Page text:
Motoring: Fresh air in my hair, sun on my face: Given our climate, why do the British love open-tops so? John Simister has a theory

Click to follow
Indy Lifestyle Online
I HAVE just ground into central London through rain and stop-go traffic, on a journey typical of those undertaken by thousands of drivers daily. The last thing I wanted was contact with the outside air.

So why do British drivers demand sunroofs when our southerly Euro-cousins spurn them? And, stranger still, why do we hanker for yet more exposure - the topless car? If we worked out a ratio of open-top car designs produced over the years to sunny days in a typical summer, Britain would lead the world by a light-year.

The reason we love them is, in fact, quite simple. If sunny days are scarce, they should be enjoyed to the full. Britain also tends to have the right sort of sunny day, bright enough to give you a tan, not so fierce as to burn you or give you heatstroke. So a convertible car makes sense. Nor does the sun have to be shining. A crisp winter's morning, top down and heater on, is just the setting for an intimate encounter with the countryside. That might sound a hopelessly romantic notion, but cars are all about indulging fantasies.

Some sports cars only give real pleasure when the roof is open because they rattle, resonate and steam up when the cabin is closed in. Much of the pleasure of driving a TVR, say, comes from hearing the burble of its potent V8 engine. That's the sort of sound you do want to hear, and you will hear it the better when there is nothing in the way.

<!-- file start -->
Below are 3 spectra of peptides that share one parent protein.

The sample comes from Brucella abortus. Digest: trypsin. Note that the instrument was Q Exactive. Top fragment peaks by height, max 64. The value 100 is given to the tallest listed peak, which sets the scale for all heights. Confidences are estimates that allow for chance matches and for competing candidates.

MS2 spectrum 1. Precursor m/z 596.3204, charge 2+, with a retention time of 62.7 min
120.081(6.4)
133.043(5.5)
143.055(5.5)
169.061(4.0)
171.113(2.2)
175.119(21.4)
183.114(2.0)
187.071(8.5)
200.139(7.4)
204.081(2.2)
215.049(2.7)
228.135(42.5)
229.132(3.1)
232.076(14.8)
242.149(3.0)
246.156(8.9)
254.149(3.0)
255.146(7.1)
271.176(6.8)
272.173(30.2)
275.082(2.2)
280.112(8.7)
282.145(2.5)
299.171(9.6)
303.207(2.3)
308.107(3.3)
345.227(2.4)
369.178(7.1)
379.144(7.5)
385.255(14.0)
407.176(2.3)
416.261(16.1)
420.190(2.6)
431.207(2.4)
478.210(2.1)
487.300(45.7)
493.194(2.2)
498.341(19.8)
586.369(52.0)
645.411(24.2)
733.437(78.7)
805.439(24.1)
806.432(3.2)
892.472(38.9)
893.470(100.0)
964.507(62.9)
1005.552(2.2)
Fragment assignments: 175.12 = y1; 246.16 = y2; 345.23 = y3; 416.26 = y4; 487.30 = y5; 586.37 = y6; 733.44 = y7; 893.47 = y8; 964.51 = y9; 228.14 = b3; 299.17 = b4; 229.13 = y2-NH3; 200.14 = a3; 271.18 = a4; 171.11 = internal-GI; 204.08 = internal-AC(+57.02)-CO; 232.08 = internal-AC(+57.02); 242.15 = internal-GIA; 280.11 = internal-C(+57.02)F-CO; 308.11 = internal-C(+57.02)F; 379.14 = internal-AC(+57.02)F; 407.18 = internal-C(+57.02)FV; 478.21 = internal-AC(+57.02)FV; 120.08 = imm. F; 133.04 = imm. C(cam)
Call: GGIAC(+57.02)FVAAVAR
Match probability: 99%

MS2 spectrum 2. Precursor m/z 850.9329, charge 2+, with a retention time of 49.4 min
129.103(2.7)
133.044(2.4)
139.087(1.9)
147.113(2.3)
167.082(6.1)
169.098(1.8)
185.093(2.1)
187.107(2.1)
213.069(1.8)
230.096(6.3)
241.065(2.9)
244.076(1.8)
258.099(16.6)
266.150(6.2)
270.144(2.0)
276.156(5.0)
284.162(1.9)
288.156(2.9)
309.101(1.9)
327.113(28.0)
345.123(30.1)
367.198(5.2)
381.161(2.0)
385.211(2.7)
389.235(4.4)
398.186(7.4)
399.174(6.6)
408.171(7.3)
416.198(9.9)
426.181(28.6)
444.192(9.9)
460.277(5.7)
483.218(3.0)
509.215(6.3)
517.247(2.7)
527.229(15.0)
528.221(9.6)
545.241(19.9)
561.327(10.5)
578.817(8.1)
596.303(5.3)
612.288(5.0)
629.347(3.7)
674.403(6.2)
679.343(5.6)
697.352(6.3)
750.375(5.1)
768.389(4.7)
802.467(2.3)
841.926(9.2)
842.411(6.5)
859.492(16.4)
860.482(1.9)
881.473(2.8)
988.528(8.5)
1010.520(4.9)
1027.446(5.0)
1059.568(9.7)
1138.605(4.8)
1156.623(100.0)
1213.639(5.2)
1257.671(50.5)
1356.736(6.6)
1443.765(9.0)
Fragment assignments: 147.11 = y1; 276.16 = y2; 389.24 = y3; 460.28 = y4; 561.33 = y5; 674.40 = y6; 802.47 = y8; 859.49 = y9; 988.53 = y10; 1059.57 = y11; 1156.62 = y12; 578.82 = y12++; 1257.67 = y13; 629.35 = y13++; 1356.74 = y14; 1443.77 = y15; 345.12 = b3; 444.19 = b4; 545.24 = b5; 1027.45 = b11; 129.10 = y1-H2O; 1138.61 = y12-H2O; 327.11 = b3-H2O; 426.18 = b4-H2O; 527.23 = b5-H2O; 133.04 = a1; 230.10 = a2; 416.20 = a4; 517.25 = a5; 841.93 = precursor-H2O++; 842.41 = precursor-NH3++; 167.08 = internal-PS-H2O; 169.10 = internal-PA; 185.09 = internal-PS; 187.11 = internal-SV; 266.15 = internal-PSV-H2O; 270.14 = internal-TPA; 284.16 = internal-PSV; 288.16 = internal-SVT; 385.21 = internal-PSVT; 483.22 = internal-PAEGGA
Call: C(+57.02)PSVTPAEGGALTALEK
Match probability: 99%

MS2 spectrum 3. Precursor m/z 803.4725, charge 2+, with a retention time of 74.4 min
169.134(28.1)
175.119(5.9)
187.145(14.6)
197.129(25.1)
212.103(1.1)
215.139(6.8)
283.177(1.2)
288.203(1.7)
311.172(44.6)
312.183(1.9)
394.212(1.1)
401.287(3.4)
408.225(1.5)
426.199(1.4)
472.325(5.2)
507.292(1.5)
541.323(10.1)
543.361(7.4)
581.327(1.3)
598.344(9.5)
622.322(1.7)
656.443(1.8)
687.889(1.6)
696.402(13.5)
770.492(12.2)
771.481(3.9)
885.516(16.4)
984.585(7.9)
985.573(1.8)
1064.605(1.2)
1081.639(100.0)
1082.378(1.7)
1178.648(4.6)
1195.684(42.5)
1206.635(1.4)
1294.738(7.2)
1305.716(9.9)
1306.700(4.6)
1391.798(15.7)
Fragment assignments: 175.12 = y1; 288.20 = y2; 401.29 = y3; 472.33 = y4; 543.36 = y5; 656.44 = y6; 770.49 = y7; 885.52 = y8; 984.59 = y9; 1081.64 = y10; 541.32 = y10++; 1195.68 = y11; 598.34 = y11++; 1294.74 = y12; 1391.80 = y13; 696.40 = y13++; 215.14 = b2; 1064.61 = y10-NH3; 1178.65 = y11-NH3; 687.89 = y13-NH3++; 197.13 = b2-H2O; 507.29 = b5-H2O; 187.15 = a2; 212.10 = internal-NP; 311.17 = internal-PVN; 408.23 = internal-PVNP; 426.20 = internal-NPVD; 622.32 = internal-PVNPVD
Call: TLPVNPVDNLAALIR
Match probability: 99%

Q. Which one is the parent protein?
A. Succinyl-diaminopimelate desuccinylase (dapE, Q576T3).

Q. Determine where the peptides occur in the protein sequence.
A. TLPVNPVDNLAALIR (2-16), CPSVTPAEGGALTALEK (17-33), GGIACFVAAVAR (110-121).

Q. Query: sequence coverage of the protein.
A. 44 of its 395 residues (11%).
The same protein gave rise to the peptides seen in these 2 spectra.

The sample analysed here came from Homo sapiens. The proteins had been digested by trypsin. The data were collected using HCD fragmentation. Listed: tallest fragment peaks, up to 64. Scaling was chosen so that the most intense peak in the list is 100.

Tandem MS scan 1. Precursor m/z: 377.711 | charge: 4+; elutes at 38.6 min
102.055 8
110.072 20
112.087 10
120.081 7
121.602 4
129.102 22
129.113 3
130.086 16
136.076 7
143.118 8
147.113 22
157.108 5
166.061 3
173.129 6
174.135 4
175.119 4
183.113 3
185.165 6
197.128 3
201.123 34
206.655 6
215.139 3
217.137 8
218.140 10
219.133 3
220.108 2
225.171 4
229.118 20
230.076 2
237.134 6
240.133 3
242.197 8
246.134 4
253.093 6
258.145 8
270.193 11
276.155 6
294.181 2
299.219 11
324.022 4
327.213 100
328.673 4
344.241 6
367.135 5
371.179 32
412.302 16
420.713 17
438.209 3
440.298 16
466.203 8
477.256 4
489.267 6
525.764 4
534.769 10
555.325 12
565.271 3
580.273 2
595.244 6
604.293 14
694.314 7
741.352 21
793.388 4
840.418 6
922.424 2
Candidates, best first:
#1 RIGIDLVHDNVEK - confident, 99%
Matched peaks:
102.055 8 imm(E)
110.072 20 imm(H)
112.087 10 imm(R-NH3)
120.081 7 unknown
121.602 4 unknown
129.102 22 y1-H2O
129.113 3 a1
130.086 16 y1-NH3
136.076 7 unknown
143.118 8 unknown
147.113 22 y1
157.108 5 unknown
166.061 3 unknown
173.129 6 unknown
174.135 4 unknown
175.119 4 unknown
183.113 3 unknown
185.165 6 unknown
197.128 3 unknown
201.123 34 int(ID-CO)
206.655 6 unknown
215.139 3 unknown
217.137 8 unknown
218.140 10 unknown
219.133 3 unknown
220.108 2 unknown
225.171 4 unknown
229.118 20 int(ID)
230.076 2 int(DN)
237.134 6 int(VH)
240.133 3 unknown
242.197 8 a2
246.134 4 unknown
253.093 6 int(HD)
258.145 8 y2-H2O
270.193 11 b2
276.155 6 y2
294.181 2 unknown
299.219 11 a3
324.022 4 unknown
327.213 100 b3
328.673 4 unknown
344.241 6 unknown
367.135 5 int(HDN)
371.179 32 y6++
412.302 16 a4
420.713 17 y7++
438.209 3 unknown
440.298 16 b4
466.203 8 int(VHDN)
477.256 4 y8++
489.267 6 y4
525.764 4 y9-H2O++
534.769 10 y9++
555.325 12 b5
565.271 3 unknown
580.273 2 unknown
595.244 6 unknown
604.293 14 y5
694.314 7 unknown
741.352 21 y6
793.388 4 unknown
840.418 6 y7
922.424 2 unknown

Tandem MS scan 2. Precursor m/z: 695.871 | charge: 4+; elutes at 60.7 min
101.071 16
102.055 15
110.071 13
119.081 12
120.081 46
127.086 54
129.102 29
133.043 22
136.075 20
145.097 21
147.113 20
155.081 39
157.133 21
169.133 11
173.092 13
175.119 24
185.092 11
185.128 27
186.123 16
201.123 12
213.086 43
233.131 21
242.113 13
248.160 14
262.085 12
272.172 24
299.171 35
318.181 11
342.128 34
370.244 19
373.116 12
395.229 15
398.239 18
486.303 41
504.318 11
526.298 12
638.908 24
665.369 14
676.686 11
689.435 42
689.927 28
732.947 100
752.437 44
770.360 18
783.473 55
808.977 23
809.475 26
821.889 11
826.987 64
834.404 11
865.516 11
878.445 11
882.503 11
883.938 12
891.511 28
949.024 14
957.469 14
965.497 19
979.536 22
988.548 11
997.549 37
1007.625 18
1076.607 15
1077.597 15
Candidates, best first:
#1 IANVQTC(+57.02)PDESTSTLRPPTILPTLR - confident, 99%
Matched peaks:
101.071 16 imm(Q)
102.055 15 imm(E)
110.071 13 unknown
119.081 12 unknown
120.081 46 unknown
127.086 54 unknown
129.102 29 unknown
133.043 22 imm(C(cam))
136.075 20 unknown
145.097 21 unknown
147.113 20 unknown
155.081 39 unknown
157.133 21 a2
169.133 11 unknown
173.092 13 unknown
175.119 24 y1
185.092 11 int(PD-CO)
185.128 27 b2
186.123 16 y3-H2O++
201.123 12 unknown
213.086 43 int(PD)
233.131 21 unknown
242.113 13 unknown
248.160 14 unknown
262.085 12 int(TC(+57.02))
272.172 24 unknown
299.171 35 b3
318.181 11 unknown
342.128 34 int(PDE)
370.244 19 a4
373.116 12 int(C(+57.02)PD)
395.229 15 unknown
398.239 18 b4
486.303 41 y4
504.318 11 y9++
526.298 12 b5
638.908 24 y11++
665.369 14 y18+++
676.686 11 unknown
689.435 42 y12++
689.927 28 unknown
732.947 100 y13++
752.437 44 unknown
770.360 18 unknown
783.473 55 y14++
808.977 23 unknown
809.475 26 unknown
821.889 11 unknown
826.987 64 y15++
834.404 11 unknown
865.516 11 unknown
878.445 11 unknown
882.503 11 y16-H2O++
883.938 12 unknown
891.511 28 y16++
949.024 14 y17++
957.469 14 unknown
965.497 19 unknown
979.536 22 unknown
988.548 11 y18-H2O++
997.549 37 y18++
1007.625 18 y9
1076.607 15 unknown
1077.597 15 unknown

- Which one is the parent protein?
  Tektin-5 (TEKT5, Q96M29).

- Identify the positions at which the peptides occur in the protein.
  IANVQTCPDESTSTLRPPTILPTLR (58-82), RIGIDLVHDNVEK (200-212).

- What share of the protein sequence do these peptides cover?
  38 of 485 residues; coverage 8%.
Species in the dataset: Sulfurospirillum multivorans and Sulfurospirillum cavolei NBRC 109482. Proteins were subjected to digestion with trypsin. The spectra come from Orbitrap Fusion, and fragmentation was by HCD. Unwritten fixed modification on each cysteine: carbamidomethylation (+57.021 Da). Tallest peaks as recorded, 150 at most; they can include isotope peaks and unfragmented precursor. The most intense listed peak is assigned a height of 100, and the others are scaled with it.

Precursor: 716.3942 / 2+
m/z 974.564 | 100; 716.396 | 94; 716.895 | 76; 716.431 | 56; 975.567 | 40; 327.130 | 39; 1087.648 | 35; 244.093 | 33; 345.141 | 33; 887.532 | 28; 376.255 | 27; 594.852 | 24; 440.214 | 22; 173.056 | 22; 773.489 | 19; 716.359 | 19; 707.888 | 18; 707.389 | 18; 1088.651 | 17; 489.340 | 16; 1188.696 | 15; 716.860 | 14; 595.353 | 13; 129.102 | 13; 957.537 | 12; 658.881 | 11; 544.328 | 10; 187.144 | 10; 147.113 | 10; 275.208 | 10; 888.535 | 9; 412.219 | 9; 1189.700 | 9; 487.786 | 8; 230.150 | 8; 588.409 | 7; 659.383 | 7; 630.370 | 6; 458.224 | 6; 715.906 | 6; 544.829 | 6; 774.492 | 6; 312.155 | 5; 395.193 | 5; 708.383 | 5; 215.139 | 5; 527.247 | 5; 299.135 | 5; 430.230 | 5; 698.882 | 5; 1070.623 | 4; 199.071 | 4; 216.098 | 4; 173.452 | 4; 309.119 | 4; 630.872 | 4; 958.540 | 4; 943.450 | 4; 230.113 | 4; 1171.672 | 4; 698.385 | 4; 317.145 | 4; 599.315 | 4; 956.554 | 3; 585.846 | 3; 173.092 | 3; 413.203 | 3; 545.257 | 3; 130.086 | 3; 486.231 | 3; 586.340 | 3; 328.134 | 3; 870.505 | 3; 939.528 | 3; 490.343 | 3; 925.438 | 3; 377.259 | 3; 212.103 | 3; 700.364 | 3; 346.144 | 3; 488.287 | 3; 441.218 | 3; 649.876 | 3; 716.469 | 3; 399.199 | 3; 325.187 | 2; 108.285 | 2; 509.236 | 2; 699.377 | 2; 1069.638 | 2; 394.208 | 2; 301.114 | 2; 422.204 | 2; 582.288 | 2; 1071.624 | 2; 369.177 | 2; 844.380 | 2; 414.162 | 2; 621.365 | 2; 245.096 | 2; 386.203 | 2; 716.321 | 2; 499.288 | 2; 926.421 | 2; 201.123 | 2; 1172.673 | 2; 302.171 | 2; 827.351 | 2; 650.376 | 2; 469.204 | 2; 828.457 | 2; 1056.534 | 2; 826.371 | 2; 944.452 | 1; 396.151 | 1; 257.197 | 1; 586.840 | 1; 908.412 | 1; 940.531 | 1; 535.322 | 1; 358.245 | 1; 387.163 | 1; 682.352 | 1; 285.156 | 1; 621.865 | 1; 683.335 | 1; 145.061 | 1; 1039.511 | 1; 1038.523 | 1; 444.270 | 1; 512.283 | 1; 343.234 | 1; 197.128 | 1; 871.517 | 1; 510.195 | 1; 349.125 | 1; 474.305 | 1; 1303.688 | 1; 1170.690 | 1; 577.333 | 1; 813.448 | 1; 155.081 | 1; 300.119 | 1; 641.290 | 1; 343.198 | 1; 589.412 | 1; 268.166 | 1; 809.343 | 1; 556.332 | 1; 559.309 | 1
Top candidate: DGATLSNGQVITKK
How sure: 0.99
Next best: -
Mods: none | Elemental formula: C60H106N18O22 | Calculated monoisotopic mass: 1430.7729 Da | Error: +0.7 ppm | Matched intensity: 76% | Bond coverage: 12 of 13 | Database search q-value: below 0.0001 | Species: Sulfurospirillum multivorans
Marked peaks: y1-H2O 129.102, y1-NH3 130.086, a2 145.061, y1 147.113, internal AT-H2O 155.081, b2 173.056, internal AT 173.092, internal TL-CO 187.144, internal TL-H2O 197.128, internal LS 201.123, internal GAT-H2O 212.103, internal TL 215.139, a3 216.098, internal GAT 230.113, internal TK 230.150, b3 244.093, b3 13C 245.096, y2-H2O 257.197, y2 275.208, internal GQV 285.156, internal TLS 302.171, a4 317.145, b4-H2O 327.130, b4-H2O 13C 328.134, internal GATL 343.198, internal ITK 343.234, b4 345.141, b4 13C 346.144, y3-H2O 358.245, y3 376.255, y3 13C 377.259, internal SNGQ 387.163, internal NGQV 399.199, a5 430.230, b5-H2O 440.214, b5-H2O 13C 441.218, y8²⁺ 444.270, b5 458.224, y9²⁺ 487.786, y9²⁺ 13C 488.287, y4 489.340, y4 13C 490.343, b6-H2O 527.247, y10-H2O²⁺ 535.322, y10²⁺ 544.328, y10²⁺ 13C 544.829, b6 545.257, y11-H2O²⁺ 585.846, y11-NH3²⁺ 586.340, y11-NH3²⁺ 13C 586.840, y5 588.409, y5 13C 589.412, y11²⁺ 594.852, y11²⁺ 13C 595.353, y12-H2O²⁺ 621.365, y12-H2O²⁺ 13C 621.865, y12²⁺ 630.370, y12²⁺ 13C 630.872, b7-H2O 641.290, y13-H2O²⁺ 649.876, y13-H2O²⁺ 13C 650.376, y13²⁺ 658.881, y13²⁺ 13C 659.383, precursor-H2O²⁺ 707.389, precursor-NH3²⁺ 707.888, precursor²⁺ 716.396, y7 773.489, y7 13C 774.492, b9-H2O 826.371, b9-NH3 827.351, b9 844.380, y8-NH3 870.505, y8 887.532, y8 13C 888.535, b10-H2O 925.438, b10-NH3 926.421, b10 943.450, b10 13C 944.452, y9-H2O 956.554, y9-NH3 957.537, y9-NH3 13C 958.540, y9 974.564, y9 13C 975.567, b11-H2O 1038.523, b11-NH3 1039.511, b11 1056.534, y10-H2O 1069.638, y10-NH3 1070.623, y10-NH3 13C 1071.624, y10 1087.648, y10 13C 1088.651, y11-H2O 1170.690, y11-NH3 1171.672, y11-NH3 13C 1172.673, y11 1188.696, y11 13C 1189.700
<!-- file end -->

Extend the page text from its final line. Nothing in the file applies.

Driving in an open-top car, motorways suddenly become alien, dehumanising places and you search out the old routes that were the nation's arteries in gentler times. Combine this sense of discovery with the well-being that goes with fresh air and you cannot help but feel good.

But what if it rains? As long as you keep going, the air will flow over the car and you will stay dry. The trouble comes in a traffic jam, or during a hailstorm when the sharp ice chunks sting your eyes. Then it's time to admit defeat, and raise the roof.

This is easy in many modern convertibles, especially those whose hoods are raised by electrics or hydraulics, but try to erect the headgear of a Morgan or the 8.0-litre V10- engined Chrysler Viper, and you'll get so wet during the job that you might as well not have bothered. A wax jacket with hood, or a flying helmet, is essential wear in such a car.

If the fantasy is not to wear thin in the real world of traffic jams and rain, you need a convertible that can mimic a solid-roofed saloon or coupe when the roof is on. Volkswagen's open Golf does this particularly well, helped by a body that has lost little of its stiffness through losing its steel superstructure. This is not always true of open cars that started out closed, though purpose-built sports cars, such as a Mazda MX-5, are less prone to shake and shudder over bumps. Not that a little body flex is necessarily a bad thing; in the case of the Mini Convertible, it causes the legendary bouncing box to ride the bumps more smoothly than any Mini before it.

But the two-seater sports car is where the fondest friends are made. You don't see many Marinas and Cortinas left over from the Seventies, but MGs and Triumph Spitfires still provide pleasure for thousands. Fresh air in a fast car. In a world of increasing uniformity, it's one of life's great escapes.

Search for used cars